Dillo Day Safety A Top Priority

Elizabeth Campbell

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As students gear up for the weekend, Mayfest organizers, administrators and police are working to ensure that recent decreases in law-breaking on Dillo Day continue this year.

Safety concerns contributed to organizers’ decision to have a headline act perform mid-day as opposed to only at night, like in past years, said Mayfest co-chair Rachel Cort.

Mayfest organizers said they hope Ben Folds’ performance at 12:30 Saturday afternoon will draw students to the Lakefill, the Weinberg junior said. Folds’ availability also played a role in the scheduling: He is performing Saturday night in Milwaukee.

This year Dillo Day planning is focused more on the day’s events and less on off-campus activities, Cort said.

“We put so much effort into the day, ” Cort said. “It would be nice to see students there consistently throughout the day as opposed to just the last couple of hours.”

Food, music and vendors will be on the Lakefill throughout the day, said Mayfest co-chair and Weinberg senior Ben Wolfert. There also will be giveaways, including two free American Airlines plane tickets to anywhere in the United States.

“Our goal has always been to pull people onto the Lakefill where it’s really safer and more fun, rather than at off-campus apartments, fraternities, sororities, residence halls, etc., where there could be considerable amounts of underage drinking,” said Mary Desler, associate vice president, dean of student affairs and chairwoman of the Dillo Day task force.

The task force of students and administrators formed after Dillo Day 2003, “a particularly bad year,” said Asst. Chief Daniel McAleer of University Police.

In 2003, police issued about 100 citations, McAleer said. Also, several students were taken to Evanston Hospital with “dangerously high alcohol levels,” McAleer said.

This is a major concern not just for Mayfest organizers and student affairs administrators but for “every student who has a friend who’s going to Mayfest,” McAleer said.

McAleer said that in 2004 there were about five arrests and 42 citations. Last year, four arrests were made and about 24 citations were issued.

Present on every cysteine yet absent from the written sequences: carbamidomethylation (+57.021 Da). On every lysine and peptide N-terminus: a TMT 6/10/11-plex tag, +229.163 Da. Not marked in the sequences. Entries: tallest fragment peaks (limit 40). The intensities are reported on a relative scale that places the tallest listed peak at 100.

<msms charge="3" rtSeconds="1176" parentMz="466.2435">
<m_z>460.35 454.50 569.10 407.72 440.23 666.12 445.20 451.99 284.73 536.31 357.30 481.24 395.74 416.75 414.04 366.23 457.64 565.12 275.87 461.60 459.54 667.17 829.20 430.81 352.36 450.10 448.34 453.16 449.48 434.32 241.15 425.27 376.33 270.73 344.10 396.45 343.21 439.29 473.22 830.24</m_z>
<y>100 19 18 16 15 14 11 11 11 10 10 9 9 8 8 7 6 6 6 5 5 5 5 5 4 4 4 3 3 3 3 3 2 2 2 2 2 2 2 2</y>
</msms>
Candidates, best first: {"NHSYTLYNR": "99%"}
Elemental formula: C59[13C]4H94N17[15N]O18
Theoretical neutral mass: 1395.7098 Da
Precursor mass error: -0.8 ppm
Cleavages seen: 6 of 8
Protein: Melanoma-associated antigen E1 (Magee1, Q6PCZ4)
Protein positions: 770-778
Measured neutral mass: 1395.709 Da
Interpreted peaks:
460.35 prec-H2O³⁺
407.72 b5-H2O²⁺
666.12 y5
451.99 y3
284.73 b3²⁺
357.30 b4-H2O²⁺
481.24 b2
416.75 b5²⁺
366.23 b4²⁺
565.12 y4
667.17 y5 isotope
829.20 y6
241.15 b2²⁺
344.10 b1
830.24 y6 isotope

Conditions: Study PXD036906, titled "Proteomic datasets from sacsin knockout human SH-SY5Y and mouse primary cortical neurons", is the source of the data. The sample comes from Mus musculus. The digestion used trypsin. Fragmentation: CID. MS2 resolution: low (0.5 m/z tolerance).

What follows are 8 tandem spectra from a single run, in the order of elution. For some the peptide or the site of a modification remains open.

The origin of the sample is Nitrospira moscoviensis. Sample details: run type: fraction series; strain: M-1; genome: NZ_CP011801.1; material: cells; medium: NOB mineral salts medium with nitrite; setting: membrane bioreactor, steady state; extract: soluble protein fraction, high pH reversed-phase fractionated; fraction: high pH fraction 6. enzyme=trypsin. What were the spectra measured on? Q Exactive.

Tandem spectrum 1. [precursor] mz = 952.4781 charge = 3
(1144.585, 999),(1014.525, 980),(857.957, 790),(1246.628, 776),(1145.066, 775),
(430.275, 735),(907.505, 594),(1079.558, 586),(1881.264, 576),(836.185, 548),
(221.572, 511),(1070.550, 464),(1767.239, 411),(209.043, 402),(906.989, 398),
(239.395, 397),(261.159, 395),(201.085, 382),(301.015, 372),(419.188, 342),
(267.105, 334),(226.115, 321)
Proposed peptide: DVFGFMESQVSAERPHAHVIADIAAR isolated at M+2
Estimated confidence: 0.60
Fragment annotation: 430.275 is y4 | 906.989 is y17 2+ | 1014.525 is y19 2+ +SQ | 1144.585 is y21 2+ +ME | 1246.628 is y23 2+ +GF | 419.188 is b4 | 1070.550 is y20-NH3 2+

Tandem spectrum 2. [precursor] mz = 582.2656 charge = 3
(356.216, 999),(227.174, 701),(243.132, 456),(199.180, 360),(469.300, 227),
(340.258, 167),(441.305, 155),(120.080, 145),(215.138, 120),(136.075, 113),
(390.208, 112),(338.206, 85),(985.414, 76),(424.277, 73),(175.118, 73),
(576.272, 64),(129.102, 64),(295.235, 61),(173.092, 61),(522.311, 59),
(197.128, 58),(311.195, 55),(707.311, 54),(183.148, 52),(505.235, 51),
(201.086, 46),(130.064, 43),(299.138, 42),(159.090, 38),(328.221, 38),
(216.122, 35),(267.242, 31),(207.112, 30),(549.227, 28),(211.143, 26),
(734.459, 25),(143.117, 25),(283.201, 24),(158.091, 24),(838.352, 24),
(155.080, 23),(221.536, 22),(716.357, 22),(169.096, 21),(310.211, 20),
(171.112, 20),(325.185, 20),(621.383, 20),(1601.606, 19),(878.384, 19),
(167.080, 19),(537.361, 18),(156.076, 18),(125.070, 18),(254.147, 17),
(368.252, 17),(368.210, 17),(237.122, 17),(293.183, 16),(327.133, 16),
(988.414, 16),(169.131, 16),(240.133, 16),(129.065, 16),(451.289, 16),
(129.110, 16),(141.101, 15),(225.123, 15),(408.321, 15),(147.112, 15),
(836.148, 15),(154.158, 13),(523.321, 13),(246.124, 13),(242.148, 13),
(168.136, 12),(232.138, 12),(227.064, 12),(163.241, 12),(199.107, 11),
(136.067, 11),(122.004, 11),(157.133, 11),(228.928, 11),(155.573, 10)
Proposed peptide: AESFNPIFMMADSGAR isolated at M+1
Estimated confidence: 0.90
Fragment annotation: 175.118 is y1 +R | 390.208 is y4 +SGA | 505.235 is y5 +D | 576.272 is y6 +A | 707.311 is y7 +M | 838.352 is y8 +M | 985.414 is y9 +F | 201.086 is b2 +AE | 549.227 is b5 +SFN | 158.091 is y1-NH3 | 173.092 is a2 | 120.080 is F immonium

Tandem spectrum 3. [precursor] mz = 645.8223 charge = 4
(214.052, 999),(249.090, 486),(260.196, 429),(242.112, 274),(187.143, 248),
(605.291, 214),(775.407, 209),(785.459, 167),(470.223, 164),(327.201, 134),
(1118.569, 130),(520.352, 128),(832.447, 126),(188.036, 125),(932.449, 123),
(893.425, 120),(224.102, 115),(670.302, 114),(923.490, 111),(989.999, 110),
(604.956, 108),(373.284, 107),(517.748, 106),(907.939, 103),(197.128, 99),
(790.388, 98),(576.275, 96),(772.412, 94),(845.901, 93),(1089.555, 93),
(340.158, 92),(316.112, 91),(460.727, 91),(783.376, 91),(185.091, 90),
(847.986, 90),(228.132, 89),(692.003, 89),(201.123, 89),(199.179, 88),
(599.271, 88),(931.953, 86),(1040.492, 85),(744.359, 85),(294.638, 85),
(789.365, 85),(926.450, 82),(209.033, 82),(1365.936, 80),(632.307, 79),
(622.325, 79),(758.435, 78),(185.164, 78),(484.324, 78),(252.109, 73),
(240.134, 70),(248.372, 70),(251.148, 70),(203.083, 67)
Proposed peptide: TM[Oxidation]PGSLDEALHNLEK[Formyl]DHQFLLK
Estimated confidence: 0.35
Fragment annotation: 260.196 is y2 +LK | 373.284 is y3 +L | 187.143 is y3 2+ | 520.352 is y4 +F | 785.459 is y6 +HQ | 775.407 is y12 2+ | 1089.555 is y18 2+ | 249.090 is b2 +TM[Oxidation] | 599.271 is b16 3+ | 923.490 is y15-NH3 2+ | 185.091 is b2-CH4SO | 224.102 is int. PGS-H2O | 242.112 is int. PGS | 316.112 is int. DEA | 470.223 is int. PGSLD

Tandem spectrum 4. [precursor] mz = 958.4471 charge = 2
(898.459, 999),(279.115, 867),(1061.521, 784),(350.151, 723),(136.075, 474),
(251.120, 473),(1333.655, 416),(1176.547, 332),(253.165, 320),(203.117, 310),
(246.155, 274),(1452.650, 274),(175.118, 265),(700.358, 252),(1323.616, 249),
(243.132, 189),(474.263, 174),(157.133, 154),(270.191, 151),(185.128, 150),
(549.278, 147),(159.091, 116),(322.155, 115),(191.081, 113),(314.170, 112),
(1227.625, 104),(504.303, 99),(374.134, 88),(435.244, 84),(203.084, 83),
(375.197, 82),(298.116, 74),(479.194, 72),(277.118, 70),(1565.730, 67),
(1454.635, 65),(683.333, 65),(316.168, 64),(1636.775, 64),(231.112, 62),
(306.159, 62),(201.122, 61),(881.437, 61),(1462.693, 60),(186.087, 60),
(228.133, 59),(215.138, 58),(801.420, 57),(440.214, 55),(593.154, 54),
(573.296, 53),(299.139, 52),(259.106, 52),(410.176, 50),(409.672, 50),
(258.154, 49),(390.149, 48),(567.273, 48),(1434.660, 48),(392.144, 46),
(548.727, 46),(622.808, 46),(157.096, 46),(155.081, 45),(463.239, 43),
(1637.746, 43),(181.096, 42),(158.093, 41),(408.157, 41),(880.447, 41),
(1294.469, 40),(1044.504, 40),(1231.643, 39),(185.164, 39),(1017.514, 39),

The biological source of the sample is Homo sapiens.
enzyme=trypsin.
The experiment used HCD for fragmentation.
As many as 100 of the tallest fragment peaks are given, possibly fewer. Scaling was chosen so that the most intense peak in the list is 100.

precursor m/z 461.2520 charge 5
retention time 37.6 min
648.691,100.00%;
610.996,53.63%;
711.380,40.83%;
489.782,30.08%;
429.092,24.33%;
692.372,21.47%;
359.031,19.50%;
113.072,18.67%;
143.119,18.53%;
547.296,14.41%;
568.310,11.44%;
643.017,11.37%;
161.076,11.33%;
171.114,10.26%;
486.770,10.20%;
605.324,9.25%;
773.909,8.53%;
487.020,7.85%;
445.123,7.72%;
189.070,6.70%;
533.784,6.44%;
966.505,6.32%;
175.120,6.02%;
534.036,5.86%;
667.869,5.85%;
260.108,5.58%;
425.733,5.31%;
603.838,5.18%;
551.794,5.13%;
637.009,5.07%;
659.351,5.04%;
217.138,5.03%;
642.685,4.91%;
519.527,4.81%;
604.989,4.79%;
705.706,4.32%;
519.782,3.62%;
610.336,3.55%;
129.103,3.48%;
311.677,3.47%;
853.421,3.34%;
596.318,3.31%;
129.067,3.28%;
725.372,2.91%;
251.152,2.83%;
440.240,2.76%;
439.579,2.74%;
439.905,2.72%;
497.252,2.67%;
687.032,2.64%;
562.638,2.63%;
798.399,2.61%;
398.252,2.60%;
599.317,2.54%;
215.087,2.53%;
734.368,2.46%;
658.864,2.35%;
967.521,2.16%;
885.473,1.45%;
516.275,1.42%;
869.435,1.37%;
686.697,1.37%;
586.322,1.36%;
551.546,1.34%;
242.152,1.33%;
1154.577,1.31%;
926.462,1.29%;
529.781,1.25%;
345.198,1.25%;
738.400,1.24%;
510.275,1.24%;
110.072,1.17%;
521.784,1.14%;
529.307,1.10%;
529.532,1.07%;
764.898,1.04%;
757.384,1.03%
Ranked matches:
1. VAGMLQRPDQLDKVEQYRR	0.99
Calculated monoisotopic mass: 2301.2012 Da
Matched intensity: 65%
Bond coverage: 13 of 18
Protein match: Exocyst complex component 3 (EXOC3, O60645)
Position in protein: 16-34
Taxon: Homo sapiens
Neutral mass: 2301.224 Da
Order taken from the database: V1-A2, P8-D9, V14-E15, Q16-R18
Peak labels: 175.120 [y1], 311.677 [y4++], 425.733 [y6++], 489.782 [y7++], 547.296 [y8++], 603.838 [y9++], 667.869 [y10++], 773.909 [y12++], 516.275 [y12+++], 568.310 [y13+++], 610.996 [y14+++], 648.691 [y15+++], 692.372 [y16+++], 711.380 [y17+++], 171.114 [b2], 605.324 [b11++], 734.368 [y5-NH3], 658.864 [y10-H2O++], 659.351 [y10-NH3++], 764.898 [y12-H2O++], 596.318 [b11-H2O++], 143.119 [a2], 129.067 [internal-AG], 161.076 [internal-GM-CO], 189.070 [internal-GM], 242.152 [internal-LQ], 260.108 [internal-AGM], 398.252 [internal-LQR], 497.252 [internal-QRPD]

“Overall, it has become better the last two years,” McAleer said. “Armadillo Day is a great tradition, and we just want people to come out and enjoy themselves but understand that the law still applies.”

A significant UP presence will be out on- and off-campus all weekend. Uniformed officers, as well as plainclothes police, will be working to enforce city ordinances, especially those concerning open alcohol in public, legal identification, noise violations and public urination, McAleer said.

Evanston police also will deploy additional officers, working collaboratively with UP, said Deputy Chief Joseph Bellino of the Evanston Police Department.

Interfraternity Council contributed $8,000 to Mayfest’s general band fund, said IFC acting president and Weinberg junior Jimmy Holloran, in hopes that the funds could be used to get a popular headliner during the day.

Additionally, Panhellenic Association and IFC will sponsor a pancake breakfast from 9 to 11 a.m. at Deering Field and pizza on the Lakefill starting at 12:30 p.m., said Panhel president Lisa Juarez. Both events are open to all members of the NU community.

“We obviously want to make sure that people are eating,” the Communication junior said. “A lot of drinking happens, and we just want to make sure that everybody stays safe.”

The Greek community provides a “big part of the social outlet” during Dillo Day, said Kyle Pendleton, director of fraternity and sorority life. “If 40 percent of the student population is addressing safety on that day, then it’s a good start for the majority of the campus.”

Lisa’s Cafe will be open all day this year, a change from past years, Pendleton said.

The Dillo Day task force requested that the cafe stay open for students, Pendleton said. A student affairs administrator will be stationed there if students need assistance throughout the day.

Safety in residence halls is important this weekend because there will be many people on campus not affiliated with the university, said Alan Cubbage, vice president of university relations.

The task force also wanted to address students’ respect for Evanston.

“We want to make sure that no one dumps a flower pot over in the neighborhood,” said Lucile Krasnow, NU’s special assistant for community relations. “We want to make sure that no student is disrespecting private property.”

Krasnow’s job includes informing Evanston residents and aldermen of the university’s plans for Dillo Day weekend.

This year, NU’s neighbors received a hanger to put on their doors, Krasnow said. Each hanger lists Evanston ordinances and the consequences of violating these laws, Krasnow said.

“Neighbors have confidence that the university is working to the best of its ability to ensure appropriate behavior in the neighborhoods,” Krasnow said.

Reach Elizabeth Campbell at e-campbell-1@northwestern.edu.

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